Conference discusses role of SMEs in Britain's economy
Key figures from industry and academia convened last week to debate what Britain can do in order to increase its competitiveness.
Chaired by John O’Sullivan, Britain economics editor for The Economist, the conference — part of the Reinventing Britain series of debates — focused on the themes of growth markets, immigration and industrial policy.
Panelists also appraised SMEs, discussing ways in which their input into the economy could be improved.
Office for National Statistics data states that 99.9 per cent of businesses in the UK are classed as SMEs and 48.7 per cent of all public turnover is derived from them.
The possibility, however, that SMEs might be underachieving as a result of failing to consider themselves as ‘global from the outset’ struck a chord with the panel.
Sir Roger Carr, president of CBI, said: ‘Lots of successful small engineering companies have worked out, like in Germany, if you’ve got a product and it’s what the world wants, and you specialise and focus the marketing of that product — you can be a global player.’
A report published by the Department for Business, Innovation and Skills (BIS) in 2010 outlines the benefits of going global, stating: ‘Firms which are entering export markets for the first time experience a 34 per cent long-run increase in productivity (total factor productivity) in the year in which they enter, and an increase of five per cent in the year following entry.’
A good example of SME export success comes from west London where Brompton has been designing and building its fold-away bikes since 1988 and is now active in 33 export markets.
Emerson Roberts, Brompton’s sales and marketing director, told The Engineer, ‘Our overseas sales now account for 73 per cent of our output; over the first half of the financial year, sales to our Asian markets are more or less on a par with, and sales to Europe are some 60 per cent higher than, UK sales.’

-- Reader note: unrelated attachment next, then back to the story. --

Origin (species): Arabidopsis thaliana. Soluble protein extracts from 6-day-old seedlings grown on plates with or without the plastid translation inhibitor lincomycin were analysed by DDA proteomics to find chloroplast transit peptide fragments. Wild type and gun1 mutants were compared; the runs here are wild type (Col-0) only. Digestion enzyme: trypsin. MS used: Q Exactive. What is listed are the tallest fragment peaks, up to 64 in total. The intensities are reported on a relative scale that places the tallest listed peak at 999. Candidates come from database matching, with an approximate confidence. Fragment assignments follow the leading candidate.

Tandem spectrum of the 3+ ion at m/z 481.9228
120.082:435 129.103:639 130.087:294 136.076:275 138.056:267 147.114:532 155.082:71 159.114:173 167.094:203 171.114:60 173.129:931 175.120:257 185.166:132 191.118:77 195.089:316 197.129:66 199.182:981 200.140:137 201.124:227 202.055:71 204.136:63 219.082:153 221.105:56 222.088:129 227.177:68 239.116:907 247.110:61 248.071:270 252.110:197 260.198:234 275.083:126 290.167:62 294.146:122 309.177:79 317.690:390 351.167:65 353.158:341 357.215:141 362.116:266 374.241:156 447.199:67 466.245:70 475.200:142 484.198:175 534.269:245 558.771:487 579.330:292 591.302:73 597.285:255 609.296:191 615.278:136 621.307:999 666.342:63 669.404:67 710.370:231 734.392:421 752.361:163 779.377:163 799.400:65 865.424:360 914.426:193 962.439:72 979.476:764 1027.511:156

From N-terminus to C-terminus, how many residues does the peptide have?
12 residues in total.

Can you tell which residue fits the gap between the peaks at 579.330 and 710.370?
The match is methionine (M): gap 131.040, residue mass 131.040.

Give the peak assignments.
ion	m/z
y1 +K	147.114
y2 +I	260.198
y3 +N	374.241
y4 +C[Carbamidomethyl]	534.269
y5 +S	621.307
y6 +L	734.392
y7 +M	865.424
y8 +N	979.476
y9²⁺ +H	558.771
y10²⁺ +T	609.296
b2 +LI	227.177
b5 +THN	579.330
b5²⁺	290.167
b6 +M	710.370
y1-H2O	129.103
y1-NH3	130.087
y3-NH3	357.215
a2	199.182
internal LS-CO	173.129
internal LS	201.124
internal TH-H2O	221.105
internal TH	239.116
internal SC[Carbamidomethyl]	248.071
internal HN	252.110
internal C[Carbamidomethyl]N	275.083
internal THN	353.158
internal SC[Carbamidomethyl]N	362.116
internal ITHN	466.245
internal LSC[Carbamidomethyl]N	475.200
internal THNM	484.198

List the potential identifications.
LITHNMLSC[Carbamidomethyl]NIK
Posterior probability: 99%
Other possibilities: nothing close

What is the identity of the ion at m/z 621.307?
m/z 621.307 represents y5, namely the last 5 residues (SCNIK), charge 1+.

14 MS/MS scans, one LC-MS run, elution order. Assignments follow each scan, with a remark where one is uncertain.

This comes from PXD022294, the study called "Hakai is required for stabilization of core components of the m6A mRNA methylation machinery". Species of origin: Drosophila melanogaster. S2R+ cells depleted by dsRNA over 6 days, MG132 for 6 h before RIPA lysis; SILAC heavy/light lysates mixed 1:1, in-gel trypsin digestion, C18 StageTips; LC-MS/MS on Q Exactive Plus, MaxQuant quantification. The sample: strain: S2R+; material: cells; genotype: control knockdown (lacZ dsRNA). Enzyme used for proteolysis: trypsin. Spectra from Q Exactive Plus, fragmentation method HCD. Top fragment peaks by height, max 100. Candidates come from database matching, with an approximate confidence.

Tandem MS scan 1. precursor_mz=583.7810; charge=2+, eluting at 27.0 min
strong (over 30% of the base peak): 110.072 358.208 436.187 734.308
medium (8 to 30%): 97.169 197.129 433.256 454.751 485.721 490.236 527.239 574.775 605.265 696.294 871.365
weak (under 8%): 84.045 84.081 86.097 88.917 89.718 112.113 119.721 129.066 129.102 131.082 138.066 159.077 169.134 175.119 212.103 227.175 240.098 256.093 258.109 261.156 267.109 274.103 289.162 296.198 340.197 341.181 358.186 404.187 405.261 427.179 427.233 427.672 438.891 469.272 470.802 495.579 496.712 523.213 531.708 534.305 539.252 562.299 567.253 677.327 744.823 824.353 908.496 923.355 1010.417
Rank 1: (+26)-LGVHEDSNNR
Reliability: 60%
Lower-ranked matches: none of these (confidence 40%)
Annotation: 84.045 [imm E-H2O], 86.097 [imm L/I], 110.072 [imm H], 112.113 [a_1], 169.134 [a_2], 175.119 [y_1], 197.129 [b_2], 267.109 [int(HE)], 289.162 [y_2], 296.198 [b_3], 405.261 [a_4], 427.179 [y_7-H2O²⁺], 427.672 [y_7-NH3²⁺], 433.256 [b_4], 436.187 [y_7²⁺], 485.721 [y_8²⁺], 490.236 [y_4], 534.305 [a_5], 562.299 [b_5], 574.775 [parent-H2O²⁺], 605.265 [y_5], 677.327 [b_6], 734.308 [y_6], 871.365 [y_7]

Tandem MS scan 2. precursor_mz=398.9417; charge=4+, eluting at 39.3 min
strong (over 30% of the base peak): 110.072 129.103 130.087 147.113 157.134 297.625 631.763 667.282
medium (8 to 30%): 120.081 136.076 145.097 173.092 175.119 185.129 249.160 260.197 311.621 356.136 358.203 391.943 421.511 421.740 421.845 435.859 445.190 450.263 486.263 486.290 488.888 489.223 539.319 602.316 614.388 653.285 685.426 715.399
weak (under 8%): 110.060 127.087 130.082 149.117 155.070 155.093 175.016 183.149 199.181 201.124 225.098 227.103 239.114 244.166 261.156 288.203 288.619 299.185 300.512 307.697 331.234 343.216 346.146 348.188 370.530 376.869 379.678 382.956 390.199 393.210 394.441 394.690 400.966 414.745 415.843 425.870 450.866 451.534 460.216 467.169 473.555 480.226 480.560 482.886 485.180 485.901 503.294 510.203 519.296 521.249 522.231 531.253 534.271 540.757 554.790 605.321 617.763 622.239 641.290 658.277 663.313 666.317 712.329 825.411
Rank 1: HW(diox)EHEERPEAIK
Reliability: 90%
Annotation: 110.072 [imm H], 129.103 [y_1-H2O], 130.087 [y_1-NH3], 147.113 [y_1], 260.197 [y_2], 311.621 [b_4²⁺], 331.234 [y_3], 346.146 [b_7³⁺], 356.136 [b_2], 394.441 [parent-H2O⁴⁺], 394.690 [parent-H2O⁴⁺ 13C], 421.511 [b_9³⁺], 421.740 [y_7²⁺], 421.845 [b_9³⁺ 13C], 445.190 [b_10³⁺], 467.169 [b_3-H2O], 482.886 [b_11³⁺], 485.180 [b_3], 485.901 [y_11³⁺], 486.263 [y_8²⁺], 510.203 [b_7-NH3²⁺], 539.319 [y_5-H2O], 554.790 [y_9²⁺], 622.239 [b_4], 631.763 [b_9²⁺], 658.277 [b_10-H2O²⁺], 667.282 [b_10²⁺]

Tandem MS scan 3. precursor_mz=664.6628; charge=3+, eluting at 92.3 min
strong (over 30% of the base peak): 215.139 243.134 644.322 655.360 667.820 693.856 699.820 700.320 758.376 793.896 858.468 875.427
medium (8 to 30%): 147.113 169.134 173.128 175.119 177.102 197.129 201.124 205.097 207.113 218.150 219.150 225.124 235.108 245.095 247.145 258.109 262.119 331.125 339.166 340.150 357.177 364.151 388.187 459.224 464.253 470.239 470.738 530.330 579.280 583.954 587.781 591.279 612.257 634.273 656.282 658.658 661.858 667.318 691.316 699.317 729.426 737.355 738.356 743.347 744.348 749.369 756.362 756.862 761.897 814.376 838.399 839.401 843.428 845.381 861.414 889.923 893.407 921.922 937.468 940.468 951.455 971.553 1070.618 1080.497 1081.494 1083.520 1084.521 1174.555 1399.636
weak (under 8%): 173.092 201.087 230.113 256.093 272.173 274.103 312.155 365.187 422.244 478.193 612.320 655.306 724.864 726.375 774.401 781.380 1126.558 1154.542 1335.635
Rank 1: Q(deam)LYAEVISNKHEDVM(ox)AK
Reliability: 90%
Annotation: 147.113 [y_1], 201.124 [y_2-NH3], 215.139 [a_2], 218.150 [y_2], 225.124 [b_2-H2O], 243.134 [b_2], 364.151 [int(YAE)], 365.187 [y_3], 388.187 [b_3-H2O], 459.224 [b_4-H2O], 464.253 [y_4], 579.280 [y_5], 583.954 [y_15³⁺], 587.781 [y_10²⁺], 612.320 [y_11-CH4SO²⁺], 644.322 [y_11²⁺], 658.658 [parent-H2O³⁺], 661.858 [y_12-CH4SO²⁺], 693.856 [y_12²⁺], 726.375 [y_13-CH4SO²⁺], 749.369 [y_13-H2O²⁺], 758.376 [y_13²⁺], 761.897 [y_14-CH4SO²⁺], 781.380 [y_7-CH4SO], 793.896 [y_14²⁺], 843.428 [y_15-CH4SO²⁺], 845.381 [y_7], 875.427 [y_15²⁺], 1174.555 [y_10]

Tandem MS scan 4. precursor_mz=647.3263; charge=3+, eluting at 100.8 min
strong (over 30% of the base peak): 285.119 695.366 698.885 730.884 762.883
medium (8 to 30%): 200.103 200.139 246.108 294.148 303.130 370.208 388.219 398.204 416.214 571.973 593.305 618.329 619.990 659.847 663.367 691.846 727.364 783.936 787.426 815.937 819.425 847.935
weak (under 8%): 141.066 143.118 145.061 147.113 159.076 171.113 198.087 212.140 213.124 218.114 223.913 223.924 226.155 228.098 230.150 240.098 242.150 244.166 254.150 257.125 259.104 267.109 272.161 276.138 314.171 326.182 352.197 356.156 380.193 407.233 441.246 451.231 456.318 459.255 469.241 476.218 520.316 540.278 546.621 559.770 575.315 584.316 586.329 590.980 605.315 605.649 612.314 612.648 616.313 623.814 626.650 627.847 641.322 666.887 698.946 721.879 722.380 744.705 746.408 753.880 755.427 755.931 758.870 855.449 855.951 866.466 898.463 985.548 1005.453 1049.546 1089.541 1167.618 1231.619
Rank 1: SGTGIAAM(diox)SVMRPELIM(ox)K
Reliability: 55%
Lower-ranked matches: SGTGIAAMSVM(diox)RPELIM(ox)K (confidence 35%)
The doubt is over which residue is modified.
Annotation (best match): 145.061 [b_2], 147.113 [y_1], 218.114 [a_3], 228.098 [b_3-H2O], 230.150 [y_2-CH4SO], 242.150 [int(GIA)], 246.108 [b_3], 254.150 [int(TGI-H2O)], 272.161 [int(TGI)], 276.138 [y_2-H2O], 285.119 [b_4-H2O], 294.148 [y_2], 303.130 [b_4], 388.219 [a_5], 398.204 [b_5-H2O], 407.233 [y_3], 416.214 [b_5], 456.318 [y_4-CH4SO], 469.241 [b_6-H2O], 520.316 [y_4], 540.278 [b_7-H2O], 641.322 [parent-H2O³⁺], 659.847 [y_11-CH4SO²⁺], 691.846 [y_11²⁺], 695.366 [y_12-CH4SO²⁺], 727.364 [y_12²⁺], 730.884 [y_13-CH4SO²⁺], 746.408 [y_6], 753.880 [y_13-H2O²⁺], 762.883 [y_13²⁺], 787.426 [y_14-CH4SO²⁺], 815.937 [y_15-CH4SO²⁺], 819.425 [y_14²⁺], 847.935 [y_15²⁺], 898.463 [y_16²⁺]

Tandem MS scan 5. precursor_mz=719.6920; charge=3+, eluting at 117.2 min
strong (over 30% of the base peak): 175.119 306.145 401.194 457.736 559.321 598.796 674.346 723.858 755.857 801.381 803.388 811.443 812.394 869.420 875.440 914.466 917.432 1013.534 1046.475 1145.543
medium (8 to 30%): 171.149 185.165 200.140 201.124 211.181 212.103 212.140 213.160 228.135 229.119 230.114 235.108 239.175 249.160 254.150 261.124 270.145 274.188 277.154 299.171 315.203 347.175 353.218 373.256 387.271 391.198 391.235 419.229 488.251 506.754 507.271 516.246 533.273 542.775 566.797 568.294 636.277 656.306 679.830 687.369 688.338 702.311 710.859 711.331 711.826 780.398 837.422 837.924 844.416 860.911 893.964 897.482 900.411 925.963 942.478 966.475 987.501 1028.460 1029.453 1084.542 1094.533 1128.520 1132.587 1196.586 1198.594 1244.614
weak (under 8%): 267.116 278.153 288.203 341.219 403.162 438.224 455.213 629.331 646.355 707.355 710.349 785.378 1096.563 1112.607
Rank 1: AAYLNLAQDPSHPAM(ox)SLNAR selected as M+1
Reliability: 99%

Despite this, 39 per cent of medium-sized businesses exported in August 2011, compared to 31 per cent of small-sized ones and 22 per cent of micro-enterprises. Manufacturing accounted for 45 per cent of that figure and, on average, exports accounted for 21 per cent of turnover for manufacturers that export.
The panelists agreed that encouraging SMEs to make the transition to world markets requires action from government, academia and SMEs themselves.
Lord Stephen Green, minister of state for Trade and Investment, believes it is a collective challenge, saying: ‘Trusted advisors of SMEs including their lawyer, bank and accountant, should all encourage them to think about export opportunities.’
He also accepted that government, and specifically the Export Credits Guarantee Department, had a crucial role to play in setting out advantageous trading policies that will attract foreign buyers to UK markets. This may involve insuring UK exporters against non-payments by overseas buyers or guaranteeing bank loans to overseas investors.
UK exports hit a record high of £25.5bn in August this year, but this was tempered by statistics that showed manufacturing output dropping 0.3 per cent.
In a statement issued at the time David Kern, chief economist at the British Chambers of Commerce said: ‘The government must urgently implement its plans for credit easing, with a particular focus on small- and medium-sized businesses.’
Speaking to The Guardian, he added that Britain’s exporters must make every effort to diversify sales towards economies such as India, China and Brazil.
Speaking at the debate, Dick Olver, chairman of BAE Systems, said Tier 1 companies have a significant part to play too.
He said: ‘I believe business has a responsibility to help and work with SMEs. We work with them at all levels, including pulling through innovation.
‘Large companies have big responsibilities and our company has 7,500 companies in its supply chain, with 2,500 of these fitting the SME definition. The other 5,000 will have SMEs in their supply chain.
‘If BAE sells $10m of equipment to India, we’ll take a large number of SMEs with us.’